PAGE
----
A Loco Viewpoint
It’s a Wonderful Life
Looking at the fifteen or so people who had answered the call to enter into an adventure, Angie, Leah and I surveyed what we had bitten off and hoped it wasn’t more than we could chew. The three of us had agreed to spearhead the production of the radio-play-for-the-stage “It’s a Wonderful Life” as a fundraiser for our local yuletide charity. The daunting task we had set out for ourselves suddenly crystallized in my mind. I felt it was the ideal time for a panic attack.
I remember when we talked about doing this particular piece, I wasn’t completely sold on it.
‘It will be fun,’ they said. ‘There are roles for little kids, all the way up to seniors,’ they said. ‘It will be great for the community!” they said quite often.
However, I am of the W. C. Fields School of Acting which states vehemently, “Never work with kids or dogs.” As a performer who has been in, maybe twenty shows in the past eight years, I can state categorically that it is imperative to nail down every conceivable eventuality, because small things can screw up a scene surprisingly in a big way.
I’ve been onstage during a live performance when we managed to leap ahead, dialogue-wise, a good three or four pages in the script. Things happen in those pages the audience needed to know about, so you can’t just soldier on, forgetting about six or seven minutes of the play. The challenge, then, is to somehow change the conversation back to where it is supposed to be and then skip over the part we accidently already covered, to end up where we have to be to make everything seem coherent and, above all, natural. If you think it’s confusing to explain, imagine the confusion and panic of being on stage with four other actors all staring at each other hoping against hope somebody, anybody, will say something recognizable to someone. It is simply reality to see that including kids or animals increases the odds of something going wrong.
“Don’t be a nervous Nellie,” said Angie, rolling her eyes and shaking her head exactly like Cupcake does. (They learn it in that special class in grade seven only the girls attend. I think that’s also where they learn The Look; that certain stare that lets male loved ones know if they utter another *&%#%$& word, they’re going to stuff our *&%#%$& lips down our*&%#%$& esophagus.) “Kids are fun to have around and look so sweet onstage,”
“Yeah,” I acknowledged, “but…”
“And kids are much easier to deal with than some adults,” pointed out Leah. “When we did the melodramas, the kids were real troupers.”
“Yes,” I agreed, “but…”
“All those kids have friends and relatives that will come to the play and fill the seats,” inserted Angie. “The point is to raise money for poor, starving children who won’t get Christmas if we don’t do this play. You don’t hate both children AND Christmas, do you?”
So now we were looking at all the people that had heard about our project and wanted to join in the fun. The director’s notes said you can do it with as few as eleven people; four women and seven men, although I’m sure any decent impressionist like Jean Philippe Gagnon could do the whole thing himself. Unfortunately, Jean Philippe said he was busy and that he doesn’t work with kids or animals. He also said if I continued to contact him, he would call in the authorities.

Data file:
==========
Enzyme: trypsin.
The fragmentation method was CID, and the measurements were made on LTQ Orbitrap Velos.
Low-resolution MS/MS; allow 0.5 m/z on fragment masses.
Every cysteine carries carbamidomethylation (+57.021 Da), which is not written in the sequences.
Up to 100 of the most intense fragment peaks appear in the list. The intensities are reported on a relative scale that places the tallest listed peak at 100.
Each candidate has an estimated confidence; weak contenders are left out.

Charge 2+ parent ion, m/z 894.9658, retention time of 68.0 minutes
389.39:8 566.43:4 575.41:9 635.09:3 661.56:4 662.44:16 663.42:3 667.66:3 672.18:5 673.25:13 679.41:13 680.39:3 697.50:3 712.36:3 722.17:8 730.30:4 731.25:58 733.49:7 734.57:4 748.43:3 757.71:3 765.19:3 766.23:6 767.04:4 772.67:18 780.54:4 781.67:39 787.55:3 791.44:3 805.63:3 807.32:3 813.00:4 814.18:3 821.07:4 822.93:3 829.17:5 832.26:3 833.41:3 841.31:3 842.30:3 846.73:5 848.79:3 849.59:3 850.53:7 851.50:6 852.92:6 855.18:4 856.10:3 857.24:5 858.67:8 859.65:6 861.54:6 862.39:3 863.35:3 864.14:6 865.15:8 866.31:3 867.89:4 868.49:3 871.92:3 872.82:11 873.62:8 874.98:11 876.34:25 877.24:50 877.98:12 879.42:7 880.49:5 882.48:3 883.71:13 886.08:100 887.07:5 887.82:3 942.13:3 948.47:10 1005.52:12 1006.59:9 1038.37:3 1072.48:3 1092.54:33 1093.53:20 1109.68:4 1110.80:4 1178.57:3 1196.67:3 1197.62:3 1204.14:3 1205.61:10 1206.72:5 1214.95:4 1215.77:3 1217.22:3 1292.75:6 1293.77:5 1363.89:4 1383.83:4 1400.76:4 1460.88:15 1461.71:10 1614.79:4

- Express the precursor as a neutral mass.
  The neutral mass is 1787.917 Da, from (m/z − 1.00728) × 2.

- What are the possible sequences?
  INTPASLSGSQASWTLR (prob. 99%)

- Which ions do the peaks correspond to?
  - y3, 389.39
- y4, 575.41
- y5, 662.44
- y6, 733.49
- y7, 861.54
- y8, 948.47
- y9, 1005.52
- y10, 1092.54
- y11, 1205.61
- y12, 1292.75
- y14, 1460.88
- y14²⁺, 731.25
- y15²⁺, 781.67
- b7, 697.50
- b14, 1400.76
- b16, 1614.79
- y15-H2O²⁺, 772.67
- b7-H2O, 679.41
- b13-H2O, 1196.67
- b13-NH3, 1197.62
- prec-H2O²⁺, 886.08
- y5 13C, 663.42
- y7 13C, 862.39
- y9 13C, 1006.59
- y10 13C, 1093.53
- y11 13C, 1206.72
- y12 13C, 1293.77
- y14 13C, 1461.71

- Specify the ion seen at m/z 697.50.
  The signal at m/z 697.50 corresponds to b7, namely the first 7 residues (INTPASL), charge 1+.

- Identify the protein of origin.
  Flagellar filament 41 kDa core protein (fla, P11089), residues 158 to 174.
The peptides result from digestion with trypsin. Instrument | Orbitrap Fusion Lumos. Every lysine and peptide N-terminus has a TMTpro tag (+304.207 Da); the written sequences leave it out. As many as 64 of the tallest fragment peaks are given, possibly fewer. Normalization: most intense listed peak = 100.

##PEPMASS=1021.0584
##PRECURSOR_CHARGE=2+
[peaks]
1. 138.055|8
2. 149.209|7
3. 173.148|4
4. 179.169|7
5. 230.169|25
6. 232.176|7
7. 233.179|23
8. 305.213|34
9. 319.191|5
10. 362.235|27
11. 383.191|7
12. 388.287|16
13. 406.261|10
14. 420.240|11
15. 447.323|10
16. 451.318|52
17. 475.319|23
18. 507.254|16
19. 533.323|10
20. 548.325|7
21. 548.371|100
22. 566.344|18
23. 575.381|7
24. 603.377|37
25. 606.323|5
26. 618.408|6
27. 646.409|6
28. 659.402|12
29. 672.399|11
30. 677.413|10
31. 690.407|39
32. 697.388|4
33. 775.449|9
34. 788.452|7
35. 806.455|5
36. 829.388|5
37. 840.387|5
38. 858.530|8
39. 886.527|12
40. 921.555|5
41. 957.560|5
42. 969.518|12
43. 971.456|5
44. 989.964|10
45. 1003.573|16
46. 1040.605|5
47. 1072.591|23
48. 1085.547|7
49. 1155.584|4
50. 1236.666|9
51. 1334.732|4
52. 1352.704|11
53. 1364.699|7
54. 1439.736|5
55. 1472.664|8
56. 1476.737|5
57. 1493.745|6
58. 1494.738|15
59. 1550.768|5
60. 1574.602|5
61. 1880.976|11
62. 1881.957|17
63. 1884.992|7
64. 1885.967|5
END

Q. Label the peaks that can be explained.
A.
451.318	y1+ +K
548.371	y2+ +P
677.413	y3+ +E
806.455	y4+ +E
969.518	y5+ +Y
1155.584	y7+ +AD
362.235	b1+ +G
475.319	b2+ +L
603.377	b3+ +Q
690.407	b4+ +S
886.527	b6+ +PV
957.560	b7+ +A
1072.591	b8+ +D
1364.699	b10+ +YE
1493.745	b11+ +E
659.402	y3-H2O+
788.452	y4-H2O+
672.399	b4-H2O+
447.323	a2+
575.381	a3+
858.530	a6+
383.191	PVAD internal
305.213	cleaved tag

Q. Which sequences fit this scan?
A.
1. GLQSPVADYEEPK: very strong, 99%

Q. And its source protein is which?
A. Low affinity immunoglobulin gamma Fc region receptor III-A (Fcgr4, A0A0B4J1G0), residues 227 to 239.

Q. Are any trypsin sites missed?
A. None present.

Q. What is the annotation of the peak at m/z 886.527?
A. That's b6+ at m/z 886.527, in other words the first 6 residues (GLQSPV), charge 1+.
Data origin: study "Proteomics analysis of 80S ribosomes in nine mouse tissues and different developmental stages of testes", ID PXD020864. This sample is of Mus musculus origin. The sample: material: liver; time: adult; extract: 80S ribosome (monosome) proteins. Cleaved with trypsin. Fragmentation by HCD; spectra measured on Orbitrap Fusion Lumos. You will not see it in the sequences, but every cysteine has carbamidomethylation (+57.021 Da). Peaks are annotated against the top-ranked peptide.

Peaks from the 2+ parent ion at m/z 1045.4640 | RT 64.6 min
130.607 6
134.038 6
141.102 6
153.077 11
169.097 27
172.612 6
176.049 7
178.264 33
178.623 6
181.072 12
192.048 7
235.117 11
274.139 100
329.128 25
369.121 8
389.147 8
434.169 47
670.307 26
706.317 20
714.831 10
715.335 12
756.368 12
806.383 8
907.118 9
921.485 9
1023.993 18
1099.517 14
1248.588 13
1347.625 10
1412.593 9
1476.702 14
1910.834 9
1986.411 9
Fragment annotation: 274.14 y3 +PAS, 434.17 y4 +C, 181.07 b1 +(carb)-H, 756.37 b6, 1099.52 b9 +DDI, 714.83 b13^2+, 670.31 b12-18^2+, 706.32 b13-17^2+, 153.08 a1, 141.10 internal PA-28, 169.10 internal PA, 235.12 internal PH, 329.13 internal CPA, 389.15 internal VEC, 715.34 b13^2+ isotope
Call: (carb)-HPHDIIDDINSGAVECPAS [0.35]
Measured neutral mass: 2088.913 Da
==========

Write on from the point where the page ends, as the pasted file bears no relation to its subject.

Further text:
Sizing up our talent pool, I noticed we had only three men, including me. We did, however, have eight or nine women there, although some were obviously there to encourage their kids. One woman brought four such yard-apes.
It was decided, since the play only needed a few kids, the rest would be part of a choir to entertain during intermission breaks. I have to admit, there are few things that light a Yule-log in your heart more than Christmas songs being sung by a herd of tiny folk.
I started the proceedings by asking a question I assumed would have a rousing, positive response.
“So who has seen the movie with Jimmy Stewart and Donna Reid?” I asked the assembled group.
Only two hands went up. One of the women was just stretching apparently. I was non-plussed. How could they have avoided it, I wondered. I must have seen it dozens of times.
It was apparent some education was required. We agreed at our next meeting, we would all watch the movie together so they could know what parts were available and which ones they fancied. We had forgotten just one small detail. It is a long, long, long movie; much longer than the play. It was in black and white, too, although we won’t be. I worried the kids, of whom there were seven or eight, aged from about four years old to ten or twelve, would get bored. (I’m bad age guessing. Cupcake could probably estimate both their age and the month they were born in. Women do that stuff without thinking.) I needn’t have worried. The kids were great.
“Aren’t the wee ones wonderful?” asked Angie, with an ‘I told you so’ kind of smirk, also identical to Cupcake’s and probably from the same sort of class in Grade Seven. “Now come on, admit it. This is going to be a great show.”
“Okay,” I capitulated. “It will be a great show. The proof, however, will be in the pudding. When we get through our last performance and nothing has gone wrong, I will admit you were right.”
Come out November 29th at 7:00 or December 1 for a 2:00 matinee performance at the Calmar Legion to see who wins the argument.
other articlesTrue Community Theatre
It’s A Wonderful Play
The Beaker Report
Halloween is Sweet
Just Call me “Tubby”
Shaggy Dog Tale
Encounter at a Funeral
Living Among Zombies
Jack & Jill Baby Shower
A Story about George
Pushing Mom Around
Sleeping was in Tents
A Luau To Remember
Zucchini Gang Rides Again